Archives for April 2010

Sprezzatura Revisited

There is always much talk of sprezzatura and affected nonchalance in men’s dressing and style, and has been for at least some 500 odd years or so. Too often though, all that is said is “looking nonchalant is important,” “try hard, but don’t look like you are,” or “here are ways a few distinguished gentlemen did things differently,” and when more is added, it is often secondary to these common assertions. That said, I am certainly not suggesting that these are bad bits of advice (or more personally, that I do not read them, absorb them, write them, and employ them on a daily basis), but I do think they require some reflection.

First off, yes, looking like you spent an hour adjusting your necktie is no way to go about, and if you are spending an hour adjusting your necktie, I have some lovely hobby and book recommendations you should take a look at. On the other hand, I think it is even worse to look like you spent that hour trying to look like you spent 5 minutes. Affected nonchalance is the goal, not falsely-nonchalant affectation.

And, while I know the temptation is great, just because Agnelli or the Duke of Windsor did it doesn’t mean you should too. We have many things to learn from these ever-elegant men, but neither of them became as elegant as they did by mimicking others exactly. Now I hate to sound like I am telling anyone what they can and cannot wear, and believe me I wouldn’t dare do so, but I will say that one should proceed with caution when looking to copy “nonchalant” quirks. While unbuttoned shirt cuffs look a bit jaunty and unfussy, putting your watch on over your cuff can quickly make you seem like you think you’re The Rake himself; developing your own peccadilloes is far more enjoyable anyway.


All of this though is futile if the most important factor is missing: you must actually look comfortable and nonchalant. Whether your tie is straight or swaying doesn’t matter if it looks like you would rather not be wearing one, and no matter how precisely your coat is cut, if you wear it like a straight-jacket, forget looking elegant.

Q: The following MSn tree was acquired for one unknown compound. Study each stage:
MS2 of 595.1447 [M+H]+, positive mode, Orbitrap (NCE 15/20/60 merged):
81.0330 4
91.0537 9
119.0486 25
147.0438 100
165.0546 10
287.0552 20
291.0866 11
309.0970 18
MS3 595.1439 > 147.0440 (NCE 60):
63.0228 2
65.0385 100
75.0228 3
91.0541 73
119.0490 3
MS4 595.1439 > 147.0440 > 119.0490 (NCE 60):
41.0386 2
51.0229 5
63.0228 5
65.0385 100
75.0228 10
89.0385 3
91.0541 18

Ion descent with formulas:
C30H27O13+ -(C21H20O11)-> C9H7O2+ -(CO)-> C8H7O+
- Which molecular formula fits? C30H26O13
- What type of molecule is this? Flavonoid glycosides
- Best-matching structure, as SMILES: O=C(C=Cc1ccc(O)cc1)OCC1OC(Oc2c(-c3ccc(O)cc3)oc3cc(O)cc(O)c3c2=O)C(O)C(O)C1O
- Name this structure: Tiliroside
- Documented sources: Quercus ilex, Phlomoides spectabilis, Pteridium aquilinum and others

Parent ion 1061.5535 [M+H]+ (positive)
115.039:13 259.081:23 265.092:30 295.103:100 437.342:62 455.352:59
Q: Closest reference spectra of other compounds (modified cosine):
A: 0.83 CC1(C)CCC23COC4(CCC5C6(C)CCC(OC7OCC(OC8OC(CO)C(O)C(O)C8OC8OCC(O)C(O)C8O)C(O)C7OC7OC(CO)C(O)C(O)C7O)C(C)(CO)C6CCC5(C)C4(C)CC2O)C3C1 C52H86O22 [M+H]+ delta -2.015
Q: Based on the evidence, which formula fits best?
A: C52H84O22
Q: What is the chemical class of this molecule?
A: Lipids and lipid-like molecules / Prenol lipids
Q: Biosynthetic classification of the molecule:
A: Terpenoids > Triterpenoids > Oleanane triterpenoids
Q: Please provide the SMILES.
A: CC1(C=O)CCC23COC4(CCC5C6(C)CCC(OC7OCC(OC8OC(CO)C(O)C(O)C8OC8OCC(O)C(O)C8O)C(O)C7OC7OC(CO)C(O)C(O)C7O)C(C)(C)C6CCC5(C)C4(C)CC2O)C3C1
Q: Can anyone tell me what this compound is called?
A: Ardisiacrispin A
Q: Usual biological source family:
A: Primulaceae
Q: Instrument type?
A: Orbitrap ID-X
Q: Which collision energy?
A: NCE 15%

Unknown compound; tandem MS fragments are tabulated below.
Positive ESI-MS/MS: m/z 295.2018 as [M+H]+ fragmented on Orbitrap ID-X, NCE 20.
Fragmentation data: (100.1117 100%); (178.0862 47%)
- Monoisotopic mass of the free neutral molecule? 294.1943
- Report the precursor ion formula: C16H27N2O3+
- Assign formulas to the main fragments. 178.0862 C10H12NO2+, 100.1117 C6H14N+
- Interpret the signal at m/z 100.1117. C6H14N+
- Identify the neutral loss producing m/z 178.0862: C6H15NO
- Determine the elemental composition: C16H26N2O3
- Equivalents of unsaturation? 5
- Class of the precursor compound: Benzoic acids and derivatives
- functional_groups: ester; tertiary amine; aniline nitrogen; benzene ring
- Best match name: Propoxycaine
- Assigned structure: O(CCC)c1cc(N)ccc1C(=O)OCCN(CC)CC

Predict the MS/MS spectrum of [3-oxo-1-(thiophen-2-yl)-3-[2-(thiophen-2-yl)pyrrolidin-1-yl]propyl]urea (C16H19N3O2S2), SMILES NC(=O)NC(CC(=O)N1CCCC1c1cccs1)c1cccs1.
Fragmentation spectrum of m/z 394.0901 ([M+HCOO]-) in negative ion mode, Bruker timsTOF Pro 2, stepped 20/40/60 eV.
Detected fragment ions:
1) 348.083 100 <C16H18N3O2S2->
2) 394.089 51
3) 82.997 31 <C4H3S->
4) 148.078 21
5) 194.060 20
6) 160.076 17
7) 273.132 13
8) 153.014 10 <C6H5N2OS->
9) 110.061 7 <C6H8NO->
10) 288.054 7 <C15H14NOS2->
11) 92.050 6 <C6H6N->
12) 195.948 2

To risk shameless public admiration, Lino of Al Bazar is a perfect example of looking at home in one’s clothes. I am convinced that he was born in double breasted suits and half-undone monkstraps…and this is exactly what I think is meant by sprezzatura. Even though I hesitate to say whether he does or does not have to think very much when he gets dressed in the morning, as soon as he leaves the house, no single quirk or item stands out, but rather, I get an overall impression of ease, comfort, and confidence that I think we can all aspire to (whether you like his particular taste or not).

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Lastly, I just want to say that I make no claims at being the authority on this matter – far from it. Each day is a new adventure, and style takes a lifetime to cultivate; if it didn’t, things would get quite boring. Inspiration should come from all around us, and our clothes should reflect who we are, what we want to say to the world, and what we aspire to. The question isn’t “How do I look effortless and comfortable like the greats?” but rather “How do I look comfortable and elegant as myself?”

Taking The Plunge


Currently the UK is in the grip of a general election. I say grip, it’s more of a weak handshake.

You may know that I am a part-time scribbler and hobby-ist on matters clothing and dress. My day job is a researcher to an MP, and whoever wins the election the time is fast approaching when I shall have to seek a new career path. As my last post made clear I’m more interested in product than dispensing advice, so I doubt scribbling full time is really an option. However, this week I’ve been arguing with my girlfriend about setting up my own label. Do I take the plunge or not?